In the grasslands of Africa, a group of lions is called a “pride.” The term “pride” also definitely fits when talking about a group of Lions that prowl the Preston area. The local Lions Club has been proudly serving since 1944, and on November 22, 2019, they held an open house for the community to help commemorate their milestone anniversary. The event included refreshments and various displays showing service projects that the local club helps with. On that evening, a number of the local Lions shared their reasons as to why they are so proud to serve their community.
The Preston Lions Club is a part of the Lions Club International organization, whose motto is simply, “We serve.” The very first Lions Club began in 1917, and the Preston club was chartered in November 1944. Each local club supports some of the service areas of the larger region or national club, as well as coming up with local projects.
Andy Bisek, president of the Preston Lions, said, “I’ve been in the Preston Lions Club for 25 years, and I originally started in Byron.” When asked about the various service projects going on, he added, “Here in Preston, we like to keep it as local as possible. We try to focus on the local needs.” Some of the programs supported by the Preston Lions include: Camp Winnebago, used eyeglasses/hearing aid collection, college scholarships, Trout Days breakfast, Preston Gooseflat Park, Peace Poster, Preston Trailhead Shelter, Breakfast with Santa, Adopt-a-Highway, Preston Fall Expo, third grade dictionary project (joint venture with Harmony Lions), seventh grade to Eagle Bluff, Fillmore County Fair parking, Easter Egg hunt sponsor, Leader Dogs for the Blind, and Special Olympics. The club’s website lists more programs and details.
Arnie Keene, a Lion since 1986, summarized his experience in the club, stating, “I was president twice, treasurer for nine years, and on the board for probably 30-some years.” He said the club currently has 34 members, and that it has historically stayed around 40 members. But, Arnie added, the club is always looking to add new members. Ken Stager, a Lion since 1998, agreed, saying, “We meet once a month. It’s the third Monday of each month, except for December. We don’t meet in December… So if anybody is interested in joining, they’re welcome to come.” The meetings are at 6:30 p.m. in the Community Room at F & M Bank.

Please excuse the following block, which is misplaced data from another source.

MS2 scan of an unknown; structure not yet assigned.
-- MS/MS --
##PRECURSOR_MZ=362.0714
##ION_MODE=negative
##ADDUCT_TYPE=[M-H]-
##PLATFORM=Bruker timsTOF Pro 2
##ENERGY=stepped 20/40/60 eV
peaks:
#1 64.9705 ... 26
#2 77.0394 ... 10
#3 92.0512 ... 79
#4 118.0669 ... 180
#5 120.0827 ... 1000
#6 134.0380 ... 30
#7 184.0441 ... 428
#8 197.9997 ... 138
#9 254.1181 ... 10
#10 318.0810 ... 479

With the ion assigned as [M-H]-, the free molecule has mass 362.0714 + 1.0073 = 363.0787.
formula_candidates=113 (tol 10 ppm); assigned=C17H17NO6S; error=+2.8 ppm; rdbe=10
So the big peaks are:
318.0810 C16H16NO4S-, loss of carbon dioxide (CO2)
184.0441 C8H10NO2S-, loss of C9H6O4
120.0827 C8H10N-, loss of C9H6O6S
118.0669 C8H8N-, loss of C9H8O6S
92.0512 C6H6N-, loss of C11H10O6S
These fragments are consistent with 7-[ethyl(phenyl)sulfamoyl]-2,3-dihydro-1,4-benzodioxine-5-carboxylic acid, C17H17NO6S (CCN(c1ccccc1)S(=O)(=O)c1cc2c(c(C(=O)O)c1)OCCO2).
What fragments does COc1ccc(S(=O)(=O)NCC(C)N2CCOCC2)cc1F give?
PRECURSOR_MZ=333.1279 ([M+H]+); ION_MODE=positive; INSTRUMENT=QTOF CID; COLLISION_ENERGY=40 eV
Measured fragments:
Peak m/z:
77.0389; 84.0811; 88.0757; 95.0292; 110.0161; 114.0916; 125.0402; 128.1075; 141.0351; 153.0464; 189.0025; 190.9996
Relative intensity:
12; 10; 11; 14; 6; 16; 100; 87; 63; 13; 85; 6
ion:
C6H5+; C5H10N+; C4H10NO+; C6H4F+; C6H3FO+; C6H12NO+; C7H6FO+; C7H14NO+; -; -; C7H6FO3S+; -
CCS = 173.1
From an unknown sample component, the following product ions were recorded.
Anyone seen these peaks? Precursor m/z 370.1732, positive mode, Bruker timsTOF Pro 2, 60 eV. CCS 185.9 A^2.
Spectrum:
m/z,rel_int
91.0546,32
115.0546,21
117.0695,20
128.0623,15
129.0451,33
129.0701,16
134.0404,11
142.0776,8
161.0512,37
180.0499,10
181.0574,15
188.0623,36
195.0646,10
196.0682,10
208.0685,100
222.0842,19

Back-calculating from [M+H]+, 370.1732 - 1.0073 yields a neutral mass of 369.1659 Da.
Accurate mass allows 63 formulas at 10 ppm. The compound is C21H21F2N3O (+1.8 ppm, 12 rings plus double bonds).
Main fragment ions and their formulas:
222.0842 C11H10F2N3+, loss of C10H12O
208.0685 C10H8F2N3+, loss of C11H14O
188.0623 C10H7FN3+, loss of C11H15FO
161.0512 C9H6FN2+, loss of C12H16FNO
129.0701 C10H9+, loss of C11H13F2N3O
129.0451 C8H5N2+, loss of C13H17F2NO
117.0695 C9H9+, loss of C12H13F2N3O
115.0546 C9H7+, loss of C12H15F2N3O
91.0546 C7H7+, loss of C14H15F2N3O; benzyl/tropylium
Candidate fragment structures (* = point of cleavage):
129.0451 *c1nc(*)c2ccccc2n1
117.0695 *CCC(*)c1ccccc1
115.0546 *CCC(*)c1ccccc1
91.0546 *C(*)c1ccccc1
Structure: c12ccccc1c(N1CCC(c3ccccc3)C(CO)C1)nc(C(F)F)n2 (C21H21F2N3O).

Mark Peterson, president of the Spring Grove Lions Club, was on hand, and spoke about Can-Do Canines, a program supported by the Lions. He explained that Can-Do Canines, based in New Hope, Minn., is a nonprofit organization that matches specially trained dogs with people who experience disabilities. The program trains these service dogs in five different types of service: Hearing Assist Dogs, Mobility Assist Dogs, Diabetes Assist Dogs, Seizure Assist Dogs, and Autism Assist Dogs. Peterson shared an example he observed, in which a Diabetes Assist Dog approached its owner and put a paw on the person’s leg, indicating that the dog sensed the person was beginning to experience a low blood sugar situation. Peterson said the total cost of training a Can-Do Canines dog is around $38,000, but the only cost to the person is a $50 registration fee.
Every local Lions chapter holds a number of events to raise funds and/or help out in their local area through humanitarian volunteerism. And as explained by 5M1 Vice District Governor Matt Huggenvik, it is an ironclad rule within the Lions that 100% of funds raised must be used to serve the community. Any local club member events, such as the 75th Anniversary celebration, are paid for through member dues, rather than from service funding.
In May 2020, Carl Bakalyar will reach the impressive milestone of being a Lions club member for 60 years. When asked why he’s chosen to stay so long, Carl responded, “We’ve always been a service organization. On the logo it says ‘We serve,’ and that’s what we do… Anytime somebody needs something done, the first place they stop is the Lions Club. It’s an interesting group to be with. It’s a feeling of accomplishment when you’re helping the community.”
Carl’s statement sounds very similar to a famous quotation from Martin Luther King, who said, “Life’s most persistent and urgent question is: What are you doing for others?” Obviously, the members of the Preston Lions Club have a long list of ways to answer that question.